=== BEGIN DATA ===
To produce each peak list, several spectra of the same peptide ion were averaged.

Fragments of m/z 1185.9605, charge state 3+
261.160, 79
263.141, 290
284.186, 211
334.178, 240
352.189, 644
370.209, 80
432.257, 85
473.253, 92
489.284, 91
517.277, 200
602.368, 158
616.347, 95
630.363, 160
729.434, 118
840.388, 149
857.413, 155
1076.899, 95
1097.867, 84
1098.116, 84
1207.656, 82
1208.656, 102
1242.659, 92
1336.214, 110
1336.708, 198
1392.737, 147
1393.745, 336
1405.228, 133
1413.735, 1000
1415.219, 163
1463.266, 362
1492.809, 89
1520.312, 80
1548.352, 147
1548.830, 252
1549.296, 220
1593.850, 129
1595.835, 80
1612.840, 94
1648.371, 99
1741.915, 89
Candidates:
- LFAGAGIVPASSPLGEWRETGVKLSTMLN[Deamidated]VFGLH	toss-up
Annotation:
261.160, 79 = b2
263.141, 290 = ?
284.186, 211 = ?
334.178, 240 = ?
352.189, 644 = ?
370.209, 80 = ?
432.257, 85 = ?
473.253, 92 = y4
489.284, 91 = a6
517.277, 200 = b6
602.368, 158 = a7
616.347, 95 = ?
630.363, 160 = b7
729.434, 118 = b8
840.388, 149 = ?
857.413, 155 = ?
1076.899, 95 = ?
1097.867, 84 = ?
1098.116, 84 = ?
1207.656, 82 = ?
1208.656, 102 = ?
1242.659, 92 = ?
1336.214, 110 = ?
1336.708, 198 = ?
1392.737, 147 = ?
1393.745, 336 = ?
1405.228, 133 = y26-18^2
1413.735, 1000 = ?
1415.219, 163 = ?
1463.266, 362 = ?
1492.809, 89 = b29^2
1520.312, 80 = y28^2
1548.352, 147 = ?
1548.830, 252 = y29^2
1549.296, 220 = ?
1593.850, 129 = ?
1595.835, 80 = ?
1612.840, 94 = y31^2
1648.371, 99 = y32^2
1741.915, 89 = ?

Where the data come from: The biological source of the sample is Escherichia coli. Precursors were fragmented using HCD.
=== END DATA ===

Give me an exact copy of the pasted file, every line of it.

To produce each peak list, several spectra of the same peptide ion were averaged.

Fragments of m/z 1185.9605, charge state 3+
261.160, 79
263.141, 290
284.186, 211
334.178, 240
352.189, 644
370.209, 80
432.257, 85
473.253, 92
489.284, 91
517.277, 200
602.368, 158
616.347, 95
630.363, 160
729.434, 118
840.388, 149
857.413, 155
1076.899, 95
1097.867, 84
1098.116, 84
1207.656, 82
1208.656, 102
1242.659, 92
1336.214, 110
1336.708, 198
1392.737, 147
1393.745, 336
1405.228, 133
1413.735, 1000
1415.219, 163
1463.266, 362
1492.809, 89
1520.312, 80
1548.352, 147
1548.830, 252
1549.296, 220
1593.850, 129
1595.835, 80
1612.840, 94
1648.371, 99
1741.915, 89
Candidates:
- LFAGAGIVPASSPLGEWRETGVKLSTMLN[Deamidated]VFGLH	toss-up
Annotation:
261.160, 79 = b2
263.141, 290 = ?
284.186, 211 = ?
334.178, 240 = ?
352.189, 644 = ?
370.209, 80 = ?
432.257, 85 = ?
473.253, 92 = y4
489.284, 91 = a6
517.277, 200 = b6
602.368, 158 = a7
616.347, 95 = ?
630.363, 160 = b7
729.434, 118 = b8
840.388, 149 = ?
857.413, 155 = ?
1076.899, 95 = ?
1097.867, 84 = ?
1098.116, 84 = ?
1207.656, 82 = ?
1208.656, 102 = ?
1242.659, 92 = ?
1336.214, 110 = ?
1336.708, 198 = ?
1392.737, 147 = ?
1393.745, 336 = ?
1405.228, 133 = y26-18^2
1413.735, 1000 = ?
1415.219, 163 = ?
1463.266, 362 = ?
1492.809, 89 = b29^2
1520.312, 80 = y28^2
1548.352, 147 = ?
1548.830, 252 = y29^2
1549.296, 220 = ?
1593.850, 129 = ?
1595.835, 80 = ?
1612.840, 94 = y31^2
1648.371, 99 = y32^2
1741.915, 89 = ?

Where the data come from: The biological source of the sample is Escherichia coli. Precursors were fragmented using HCD.